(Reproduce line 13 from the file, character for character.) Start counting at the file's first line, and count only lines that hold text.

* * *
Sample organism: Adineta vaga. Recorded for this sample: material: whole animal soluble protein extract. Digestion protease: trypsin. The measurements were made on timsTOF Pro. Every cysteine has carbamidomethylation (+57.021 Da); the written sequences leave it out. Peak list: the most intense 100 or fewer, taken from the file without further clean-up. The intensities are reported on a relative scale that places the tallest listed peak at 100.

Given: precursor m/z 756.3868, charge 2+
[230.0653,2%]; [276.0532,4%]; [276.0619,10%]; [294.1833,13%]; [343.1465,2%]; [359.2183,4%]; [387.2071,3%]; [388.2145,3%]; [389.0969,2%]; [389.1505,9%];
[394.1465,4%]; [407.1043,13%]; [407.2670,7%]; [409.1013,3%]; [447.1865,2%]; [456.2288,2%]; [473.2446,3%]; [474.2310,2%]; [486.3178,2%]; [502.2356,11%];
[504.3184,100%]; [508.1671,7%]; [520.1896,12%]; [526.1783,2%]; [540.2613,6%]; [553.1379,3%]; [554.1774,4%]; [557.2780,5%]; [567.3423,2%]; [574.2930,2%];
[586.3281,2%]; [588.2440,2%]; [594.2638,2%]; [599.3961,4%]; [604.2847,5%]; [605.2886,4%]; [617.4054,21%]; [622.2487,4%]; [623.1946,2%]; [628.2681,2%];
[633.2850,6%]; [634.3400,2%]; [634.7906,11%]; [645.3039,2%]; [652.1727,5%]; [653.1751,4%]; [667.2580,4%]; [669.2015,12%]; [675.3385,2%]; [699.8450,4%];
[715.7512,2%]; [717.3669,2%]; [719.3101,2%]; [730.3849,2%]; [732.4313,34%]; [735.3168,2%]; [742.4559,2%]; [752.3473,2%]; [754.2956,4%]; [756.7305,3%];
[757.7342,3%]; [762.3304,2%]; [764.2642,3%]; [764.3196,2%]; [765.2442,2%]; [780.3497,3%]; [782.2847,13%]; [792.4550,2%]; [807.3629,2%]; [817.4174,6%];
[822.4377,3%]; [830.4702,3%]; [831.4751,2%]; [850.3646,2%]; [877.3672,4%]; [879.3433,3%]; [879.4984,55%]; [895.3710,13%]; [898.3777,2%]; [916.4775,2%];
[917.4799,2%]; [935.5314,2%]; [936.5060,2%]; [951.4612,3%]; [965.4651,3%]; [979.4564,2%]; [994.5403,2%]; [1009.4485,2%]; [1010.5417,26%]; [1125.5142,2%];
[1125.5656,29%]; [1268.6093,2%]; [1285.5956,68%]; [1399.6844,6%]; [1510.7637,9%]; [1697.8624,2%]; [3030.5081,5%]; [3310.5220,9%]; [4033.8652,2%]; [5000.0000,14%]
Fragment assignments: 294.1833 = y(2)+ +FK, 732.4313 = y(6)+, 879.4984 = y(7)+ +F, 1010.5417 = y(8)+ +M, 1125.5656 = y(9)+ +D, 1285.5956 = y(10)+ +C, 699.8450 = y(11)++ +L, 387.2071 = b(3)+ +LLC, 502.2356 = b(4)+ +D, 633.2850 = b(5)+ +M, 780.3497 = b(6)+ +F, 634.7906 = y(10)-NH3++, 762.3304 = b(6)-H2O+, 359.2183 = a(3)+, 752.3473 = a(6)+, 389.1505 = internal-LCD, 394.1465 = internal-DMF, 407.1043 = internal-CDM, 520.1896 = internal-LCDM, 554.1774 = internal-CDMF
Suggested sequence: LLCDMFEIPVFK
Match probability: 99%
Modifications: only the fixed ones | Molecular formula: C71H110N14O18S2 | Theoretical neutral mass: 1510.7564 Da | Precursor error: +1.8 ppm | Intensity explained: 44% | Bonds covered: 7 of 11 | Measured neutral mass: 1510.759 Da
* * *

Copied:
Fragment assignments: 294.1833 = y(2)+ +FK, 732.4313 = y(6)+, 879.4984 = y(7)+ +F, 1010.5417 = y(8)+ +M, 1125.5656 = y(9)+ +D, 1285.5956 = y(10)+ +C, 699.8450 = y(11)++ +L, 387.2071 = b(3)+ +LLC, 502.2356 = b(4)+ +D, 633.2850 = b(5)+ +M, 780.3497 = b(6)+ +F, 634.7906 = y(10)-NH3++, 762.3304 = b(6)-H2O+, 359.2183 = a(3)+, 752.3473 = a(6)+, 389.1505 = internal-LCD, 394.1465 = internal-DMF, 407.1043 = internal-CDM, 520.1896 = internal-LCDM, 554.1774 = internal-CDMF